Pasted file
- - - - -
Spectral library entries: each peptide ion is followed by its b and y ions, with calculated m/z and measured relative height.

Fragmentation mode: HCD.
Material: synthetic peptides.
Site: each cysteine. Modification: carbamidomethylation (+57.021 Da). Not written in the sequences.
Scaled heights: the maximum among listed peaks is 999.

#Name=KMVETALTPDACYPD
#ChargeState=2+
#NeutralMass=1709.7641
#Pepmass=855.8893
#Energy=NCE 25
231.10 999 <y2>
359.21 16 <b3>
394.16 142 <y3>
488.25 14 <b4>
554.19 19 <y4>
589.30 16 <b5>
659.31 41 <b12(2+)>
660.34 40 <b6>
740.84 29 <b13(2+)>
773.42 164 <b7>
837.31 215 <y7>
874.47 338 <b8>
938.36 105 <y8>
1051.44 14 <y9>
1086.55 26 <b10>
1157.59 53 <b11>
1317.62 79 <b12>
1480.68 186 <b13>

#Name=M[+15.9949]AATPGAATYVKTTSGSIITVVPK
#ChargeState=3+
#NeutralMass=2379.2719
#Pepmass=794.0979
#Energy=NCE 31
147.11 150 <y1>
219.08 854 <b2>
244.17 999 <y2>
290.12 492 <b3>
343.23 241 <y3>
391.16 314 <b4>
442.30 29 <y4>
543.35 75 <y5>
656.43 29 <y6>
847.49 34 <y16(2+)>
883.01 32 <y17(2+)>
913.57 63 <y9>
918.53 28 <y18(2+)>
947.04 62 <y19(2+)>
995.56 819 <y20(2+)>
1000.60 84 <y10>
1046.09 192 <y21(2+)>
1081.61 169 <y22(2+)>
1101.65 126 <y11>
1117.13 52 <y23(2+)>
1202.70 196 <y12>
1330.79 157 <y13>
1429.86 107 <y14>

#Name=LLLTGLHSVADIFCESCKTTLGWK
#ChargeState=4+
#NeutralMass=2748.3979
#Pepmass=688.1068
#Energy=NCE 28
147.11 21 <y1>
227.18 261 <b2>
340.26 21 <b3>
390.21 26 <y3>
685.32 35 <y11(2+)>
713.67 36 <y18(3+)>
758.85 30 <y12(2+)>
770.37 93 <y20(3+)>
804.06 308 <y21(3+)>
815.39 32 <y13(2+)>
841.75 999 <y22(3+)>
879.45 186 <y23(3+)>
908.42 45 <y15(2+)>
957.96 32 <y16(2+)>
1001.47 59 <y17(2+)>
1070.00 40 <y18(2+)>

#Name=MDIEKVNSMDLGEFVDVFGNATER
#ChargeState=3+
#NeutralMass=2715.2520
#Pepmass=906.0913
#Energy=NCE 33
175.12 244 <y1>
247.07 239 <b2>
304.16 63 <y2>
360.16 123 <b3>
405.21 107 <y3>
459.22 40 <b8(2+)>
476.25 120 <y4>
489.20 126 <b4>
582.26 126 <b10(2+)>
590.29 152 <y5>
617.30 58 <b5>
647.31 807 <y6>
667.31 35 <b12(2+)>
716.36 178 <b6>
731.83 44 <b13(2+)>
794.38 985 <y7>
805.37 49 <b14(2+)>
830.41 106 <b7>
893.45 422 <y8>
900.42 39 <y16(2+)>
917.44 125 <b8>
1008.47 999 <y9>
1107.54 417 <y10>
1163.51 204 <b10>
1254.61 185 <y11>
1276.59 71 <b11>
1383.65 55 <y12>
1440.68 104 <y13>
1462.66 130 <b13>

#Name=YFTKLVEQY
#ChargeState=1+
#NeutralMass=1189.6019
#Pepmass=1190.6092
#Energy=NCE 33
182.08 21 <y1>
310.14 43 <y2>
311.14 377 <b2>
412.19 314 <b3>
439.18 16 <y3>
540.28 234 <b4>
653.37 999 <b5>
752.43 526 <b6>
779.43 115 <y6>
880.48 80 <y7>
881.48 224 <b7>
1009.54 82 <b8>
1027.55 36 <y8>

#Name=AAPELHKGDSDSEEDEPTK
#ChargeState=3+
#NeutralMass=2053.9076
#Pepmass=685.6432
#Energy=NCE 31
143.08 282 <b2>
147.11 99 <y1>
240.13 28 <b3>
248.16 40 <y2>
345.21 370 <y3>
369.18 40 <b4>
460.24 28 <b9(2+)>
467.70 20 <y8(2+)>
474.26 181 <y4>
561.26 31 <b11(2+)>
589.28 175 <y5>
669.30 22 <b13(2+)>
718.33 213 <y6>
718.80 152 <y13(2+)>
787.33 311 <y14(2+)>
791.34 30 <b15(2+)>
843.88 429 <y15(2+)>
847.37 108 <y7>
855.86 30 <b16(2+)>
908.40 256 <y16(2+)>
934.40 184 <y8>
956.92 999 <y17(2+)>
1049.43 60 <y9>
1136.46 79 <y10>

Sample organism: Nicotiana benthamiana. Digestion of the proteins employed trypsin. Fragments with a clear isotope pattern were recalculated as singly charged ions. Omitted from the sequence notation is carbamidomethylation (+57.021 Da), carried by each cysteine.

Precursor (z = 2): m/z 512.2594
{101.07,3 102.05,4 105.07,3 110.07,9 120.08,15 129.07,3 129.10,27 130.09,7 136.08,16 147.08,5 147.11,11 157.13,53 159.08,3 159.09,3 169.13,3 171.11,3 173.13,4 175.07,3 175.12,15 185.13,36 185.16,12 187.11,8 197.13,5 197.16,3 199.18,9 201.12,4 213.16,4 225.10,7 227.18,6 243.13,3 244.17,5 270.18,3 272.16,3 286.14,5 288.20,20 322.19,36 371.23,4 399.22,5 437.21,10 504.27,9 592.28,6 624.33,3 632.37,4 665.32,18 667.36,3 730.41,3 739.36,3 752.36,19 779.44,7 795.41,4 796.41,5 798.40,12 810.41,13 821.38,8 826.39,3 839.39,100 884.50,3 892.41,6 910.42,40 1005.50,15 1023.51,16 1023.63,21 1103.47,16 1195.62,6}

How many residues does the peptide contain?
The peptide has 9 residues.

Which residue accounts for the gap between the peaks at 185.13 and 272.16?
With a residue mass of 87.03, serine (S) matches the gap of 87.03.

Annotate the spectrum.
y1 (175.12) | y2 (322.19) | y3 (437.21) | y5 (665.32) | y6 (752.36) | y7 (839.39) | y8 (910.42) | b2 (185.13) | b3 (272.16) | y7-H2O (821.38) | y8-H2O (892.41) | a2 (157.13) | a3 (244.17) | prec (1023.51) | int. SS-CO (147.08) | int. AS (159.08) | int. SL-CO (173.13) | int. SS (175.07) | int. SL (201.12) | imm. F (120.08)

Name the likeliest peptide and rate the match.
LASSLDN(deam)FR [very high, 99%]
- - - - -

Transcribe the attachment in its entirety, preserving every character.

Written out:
Spectral library entries: each peptide ion is followed by its b and y ions, with calculated m/z and measured relative height.

Fragmentation mode: HCD.
Material: synthetic peptides.
Site: each cysteine. Modification: carbamidomethylation (+57.021 Da). Not written in the sequences.
Scaled heights: the maximum among listed peaks is 999.

#Name=KMVETALTPDACYPD
#ChargeState=2+
#NeutralMass=1709.7641
#Pepmass=855.8893
#Energy=NCE 25
231.10 999 <y2>
359.21 16 <b3>
394.16 142 <y3>
488.25 14 <b4>
554.19 19 <y4>
589.30 16 <b5>
659.31 41 <b12(2+)>
660.34 40 <b6>
740.84 29 <b13(2+)>
773.42 164 <b7>
837.31 215 <y7>
874.47 338 <b8>
938.36 105 <y8>
1051.44 14 <y9>
1086.55 26 <b10>
1157.59 53 <b11>
1317.62 79 <b12>
1480.68 186 <b13>

#Name=M[+15.9949]AATPGAATYVKTTSGSIITVVPK
#ChargeState=3+
#NeutralMass=2379.2719
#Pepmass=794.0979
#Energy=NCE 31
147.11 150 <y1>
219.08 854 <b2>
244.17 999 <y2>
290.12 492 <b3>
343.23 241 <y3>
391.16 314 <b4>
442.30 29 <y4>
543.35 75 <y5>
656.43 29 <y6>
847.49 34 <y16(2+)>
883.01 32 <y17(2+)>
913.57 63 <y9>
918.53 28 <y18(2+)>
947.04 62 <y19(2+)>
995.56 819 <y20(2+)>
1000.60 84 <y10>
1046.09 192 <y21(2+)>
1081.61 169 <y22(2+)>
1101.65 126 <y11>
1117.13 52 <y23(2+)>
1202.70 196 <y12>
1330.79 157 <y13>
1429.86 107 <y14>

#Name=LLLTGLHSVADIFCESCKTTLGWK
#ChargeState=4+
#NeutralMass=2748.3979
#Pepmass=688.1068
#Energy=NCE 28
147.11 21 <y1>
227.18 261 <b2>
340.26 21 <b3>
390.21 26 <y3>
685.32 35 <y11(2+)>
713.67 36 <y18(3+)>
758.85 30 <y12(2+)>
770.37 93 <y20(3+)>
804.06 308 <y21(3+)>
815.39 32 <y13(2+)>
841.75 999 <y22(3+)>
879.45 186 <y23(3+)>
908.42 45 <y15(2+)>
957.96 32 <y16(2+)>
1001.47 59 <y17(2+)>
1070.00 40 <y18(2+)>

#Name=MDIEKVNSMDLGEFVDVFGNATER
#ChargeState=3+
#NeutralMass=2715.2520
#Pepmass=906.0913
#Energy=NCE 33
175.12 244 <y1>
247.07 239 <b2>
304.16 63 <y2>
360.16 123 <b3>
405.21 107 <y3>
459.22 40 <b8(2+)>
476.25 120 <y4>
489.20 126 <b4>
582.26 126 <b10(2+)>
590.29 152 <y5>
617.30 58 <b5>
647.31 807 <y6>
667.31 35 <b12(2+)>
716.36 178 <b6>
731.83 44 <b13(2+)>
794.38 985 <y7>
805.37 49 <b14(2+)>
830.41 106 <b7>
893.45 422 <y8>
900.42 39 <y16(2+)>
917.44 125 <b8>
1008.47 999 <y9>
1107.54 417 <y10>
1163.51 204 <b10>
1254.61 185 <y11>
1276.59 71 <b11>
1383.65 55 <y12>
1440.68 104 <y13>
1462.66 130 <b13>

#Name=YFTKLVEQY
#ChargeState=1+
#NeutralMass=1189.6019
#Pepmass=1190.6092
#Energy=NCE 33
182.08 21 <y1>
310.14 43 <y2>
311.14 377 <b2>
412.19 314 <b3>
439.18 16 <y3>
540.28 234 <b4>
653.37 999 <b5>
752.43 526 <b6>
779.43 115 <y6>
880.48 80 <y7>
881.48 224 <b7>
1009.54 82 <b8>
1027.55 36 <y8>

#Name=AAPELHKGDSDSEEDEPTK
#ChargeState=3+
#NeutralMass=2053.9076
#Pepmass=685.6432
#Energy=NCE 31
143.08 282 <b2>
147.11 99 <y1>
240.13 28 <b3>
248.16 40 <y2>
345.21 370 <y3>
369.18 40 <b4>
460.24 28 <b9(2+)>
467.70 20 <y8(2+)>
474.26 181 <y4>
561.26 31 <b11(2+)>
589.28 175 <y5>
669.30 22 <b13(2+)>
718.33 213 <y6>
718.80 152 <y13(2+)>
787.33 311 <y14(2+)>
791.34 30 <b15(2+)>
843.88 429 <y15(2+)>
847.37 108 <y7>
855.86 30 <b16(2+)>
908.40 256 <y16(2+)>
934.40 184 <y8>
956.92 999 <y17(2+)>
1049.43 60 <y9>
1136.46 79 <y10>

Sample organism: Nicotiana benthamiana. Digestion of the proteins employed trypsin. Fragments with a clear isotope pattern were recalculated as singly charged ions. Omitted from the sequence notation is carbamidomethylation (+57.021 Da), carried by each cysteine.

Precursor (z = 2): m/z 512.2594
{101.07,3 102.05,4 105.07,3 110.07,9 120.08,15 129.07,3 129.10,27 130.09,7 136.08,16 147.08,5 147.11,11 157.13,53 159.08,3 159.09,3 169.13,3 171.11,3 173.13,4 175.07,3 175.12,15 185.13,36 185.16,12 187.11,8 197.13,5 197.16,3 199.18,9 201.12,4 213.16,4 225.10,7 227.18,6 243.13,3 244.17,5 270.18,3 272.16,3 286.14,5 288.20,20 322.19,36 371.23,4 399.22,5 437.21,10 504.27,9 592.28,6 624.33,3 632.37,4 665.32,18 667.36,3 730.41,3 739.36,3 752.36,19 779.44,7 795.41,4 796.41,5 798.40,12 810.41,13 821.38,8 826.39,3 839.39,100 884.50,3 892.41,6 910.42,40 1005.50,15 1023.51,16 1023.63,21 1103.47,16 1195.62,6}

How many residues does the peptide contain?
The peptide has 9 residues.

Which residue accounts for the gap between the peaks at 185.13 and 272.16?
With a residue mass of 87.03, serine (S) matches the gap of 87.03.

Annotate the spectrum.
y1 (175.12) | y2 (322.19) | y3 (437.21) | y5 (665.32) | y6 (752.36) | y7 (839.39) | y8 (910.42) | b2 (185.13) | b3 (272.16) | y7-H2O (821.38) | y8-H2O (892.41) | a2 (157.13) | a3 (244.17) | prec (1023.51) | int. SS-CO (147.08) | int. AS (159.08) | int. SL-CO (173.13) | int. SS (175.07) | int. SL (201.12) | imm. F (120.08)

Name the likeliest peptide and rate the match.
LASSLDN(deam)FR [very high, 99%]